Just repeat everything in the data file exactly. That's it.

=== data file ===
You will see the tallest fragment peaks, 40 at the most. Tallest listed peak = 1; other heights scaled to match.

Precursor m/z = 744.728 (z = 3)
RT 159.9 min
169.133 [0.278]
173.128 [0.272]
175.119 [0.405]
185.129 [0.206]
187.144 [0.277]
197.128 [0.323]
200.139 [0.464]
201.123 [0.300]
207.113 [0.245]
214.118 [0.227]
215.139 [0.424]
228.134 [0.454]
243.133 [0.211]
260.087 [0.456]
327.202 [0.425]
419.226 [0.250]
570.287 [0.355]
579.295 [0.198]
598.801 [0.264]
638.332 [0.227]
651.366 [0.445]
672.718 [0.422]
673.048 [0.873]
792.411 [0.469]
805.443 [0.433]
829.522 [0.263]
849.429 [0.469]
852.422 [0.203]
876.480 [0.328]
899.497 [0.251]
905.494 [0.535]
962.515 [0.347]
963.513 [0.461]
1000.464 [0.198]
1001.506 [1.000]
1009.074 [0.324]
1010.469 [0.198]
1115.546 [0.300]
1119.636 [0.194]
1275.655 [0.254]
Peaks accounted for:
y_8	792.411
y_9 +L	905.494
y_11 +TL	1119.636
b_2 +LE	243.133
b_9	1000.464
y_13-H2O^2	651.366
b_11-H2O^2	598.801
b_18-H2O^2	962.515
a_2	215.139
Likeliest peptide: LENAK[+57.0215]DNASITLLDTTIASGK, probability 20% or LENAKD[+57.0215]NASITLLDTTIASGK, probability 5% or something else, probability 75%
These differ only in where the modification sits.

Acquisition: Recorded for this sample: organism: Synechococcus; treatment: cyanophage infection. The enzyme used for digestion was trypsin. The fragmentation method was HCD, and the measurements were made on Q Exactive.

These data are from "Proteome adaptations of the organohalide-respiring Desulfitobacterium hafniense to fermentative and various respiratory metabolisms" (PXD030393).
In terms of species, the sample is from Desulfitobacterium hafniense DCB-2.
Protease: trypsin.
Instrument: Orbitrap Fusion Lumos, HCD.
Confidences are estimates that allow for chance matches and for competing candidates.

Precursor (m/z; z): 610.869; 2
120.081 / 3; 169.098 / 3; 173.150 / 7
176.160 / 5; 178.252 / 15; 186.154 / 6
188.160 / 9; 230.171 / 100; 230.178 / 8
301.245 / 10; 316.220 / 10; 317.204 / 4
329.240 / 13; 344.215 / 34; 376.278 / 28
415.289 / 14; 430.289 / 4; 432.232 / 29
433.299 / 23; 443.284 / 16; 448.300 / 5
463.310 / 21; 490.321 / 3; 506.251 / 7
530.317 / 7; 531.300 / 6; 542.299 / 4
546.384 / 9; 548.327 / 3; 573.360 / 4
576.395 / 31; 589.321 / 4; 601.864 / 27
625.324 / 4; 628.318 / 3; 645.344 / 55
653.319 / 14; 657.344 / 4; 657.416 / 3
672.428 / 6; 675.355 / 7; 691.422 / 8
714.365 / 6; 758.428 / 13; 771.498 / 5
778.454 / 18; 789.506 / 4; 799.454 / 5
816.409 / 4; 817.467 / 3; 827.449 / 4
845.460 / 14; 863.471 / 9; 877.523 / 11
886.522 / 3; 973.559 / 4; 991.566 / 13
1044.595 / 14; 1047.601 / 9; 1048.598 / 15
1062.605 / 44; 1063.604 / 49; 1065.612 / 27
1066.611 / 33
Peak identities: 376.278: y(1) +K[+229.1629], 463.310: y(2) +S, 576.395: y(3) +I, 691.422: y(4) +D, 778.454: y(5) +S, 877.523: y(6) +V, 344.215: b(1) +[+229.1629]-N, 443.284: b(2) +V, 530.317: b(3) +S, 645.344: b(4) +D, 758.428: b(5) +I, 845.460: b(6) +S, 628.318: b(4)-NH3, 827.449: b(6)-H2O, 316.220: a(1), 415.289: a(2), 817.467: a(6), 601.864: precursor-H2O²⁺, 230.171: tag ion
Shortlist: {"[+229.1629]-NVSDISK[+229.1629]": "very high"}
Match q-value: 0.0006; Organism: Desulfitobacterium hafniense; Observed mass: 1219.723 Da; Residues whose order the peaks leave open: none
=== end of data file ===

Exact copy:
You will see the tallest fragment peaks, 40 at the most. Tallest listed peak = 1; other heights scaled to match.

Precursor m/z = 744.728 (z = 3)
RT 159.9 min
169.133 [0.278]
173.128 [0.272]
175.119 [0.405]
185.129 [0.206]
187.144 [0.277]
197.128 [0.323]
200.139 [0.464]
201.123 [0.300]
207.113 [0.245]
214.118 [0.227]
215.139 [0.424]
228.134 [0.454]
243.133 [0.211]
260.087 [0.456]
327.202 [0.425]
419.226 [0.250]
570.287 [0.355]
579.295 [0.198]
598.801 [0.264]
638.332 [0.227]
651.366 [0.445]
672.718 [0.422]
673.048 [0.873]
792.411 [0.469]
805.443 [0.433]
829.522 [0.263]
849.429 [0.469]
852.422 [0.203]
876.480 [0.328]
899.497 [0.251]
905.494 [0.535]
962.515 [0.347]
963.513 [0.461]
1000.464 [0.198]
1001.506 [1.000]
1009.074 [0.324]
1010.469 [0.198]
1115.546 [0.300]
1119.636 [0.194]
1275.655 [0.254]
Peaks accounted for:
y_8	792.411
y_9 +L	905.494
y_11 +TL	1119.636
b_2 +LE	243.133
b_9	1000.464
y_13-H2O^2	651.366
b_11-H2O^2	598.801
b_18-H2O^2	962.515
a_2	215.139
Likeliest peptide: LENAK[+57.0215]DNASITLLDTTIASGK, probability 20% or LENAKD[+57.0215]NASITLLDTTIASGK, probability 5% or something else, probability 75%
These differ only in where the modification sits.

Acquisition: Recorded for this sample: organism: Synechococcus; treatment: cyanophage infection. The enzyme used for digestion was trypsin. The fragmentation method was HCD, and the measurements were made on Q Exactive.

These data are from "Proteome adaptations of the organohalide-respiring Desulfitobacterium hafniense to fermentative and various respiratory metabolisms" (PXD030393).
In terms of species, the sample is from Desulfitobacterium hafniense DCB-2.
Protease: trypsin.
Instrument: Orbitrap Fusion Lumos, HCD.
Confidences are estimates that allow for chance matches and for competing candidates.

Precursor (m/z; z): 610.869; 2
120.081 / 3; 169.098 / 3; 173.150 / 7
176.160 / 5; 178.252 / 15; 186.154 / 6
188.160 / 9; 230.171 / 100; 230.178 / 8
301.245 / 10; 316.220 / 10; 317.204 / 4
329.240 / 13; 344.215 / 34; 376.278 / 28
415.289 / 14; 430.289 / 4; 432.232 / 29
433.299 / 23; 443.284 / 16; 448.300 / 5
463.310 / 21; 490.321 / 3; 506.251 / 7
530.317 / 7; 531.300 / 6; 542.299 / 4
546.384 / 9; 548.327 / 3; 573.360 / 4
576.395 / 31; 589.321 / 4; 601.864 / 27
625.324 / 4; 628.318 / 3; 645.344 / 55
653.319 / 14; 657.344 / 4; 657.416 / 3
672.428 / 6; 675.355 / 7; 691.422 / 8
714.365 / 6; 758.428 / 13; 771.498 / 5
778.454 / 18; 789.506 / 4; 799.454 / 5
816.409 / 4; 817.467 / 3; 827.449 / 4
845.460 / 14; 863.471 / 9; 877.523 / 11
886.522 / 3; 973.559 / 4; 991.566 / 13
1044.595 / 14; 1047.601 / 9; 1048.598 / 15
1062.605 / 44; 1063.604 / 49; 1065.612 / 27
1066.611 / 33
Peak identities: 376.278: y(1) +K[+229.1629], 463.310: y(2) +S, 576.395: y(3) +I, 691.422: y(4) +D, 778.454: y(5) +S, 877.523: y(6) +V, 344.215: b(1) +[+229.1629]-N, 443.284: b(2) +V, 530.317: b(3) +S, 645.344: b(4) +D, 758.428: b(5) +I, 845.460: b(6) +S, 628.318: b(4)-NH3, 827.449: b(6)-H2O, 316.220: a(1), 415.289: a(2), 817.467: a(6), 601.864: precursor-H2O²⁺, 230.171: tag ion
Shortlist: {"[+229.1629]-NVSDISK[+229.1629]": "very high"}
Match q-value: 0.0006; Organism: Desulfitobacterium hafniense; Observed mass: 1219.723 Da; Residues whose order the peaks leave open: none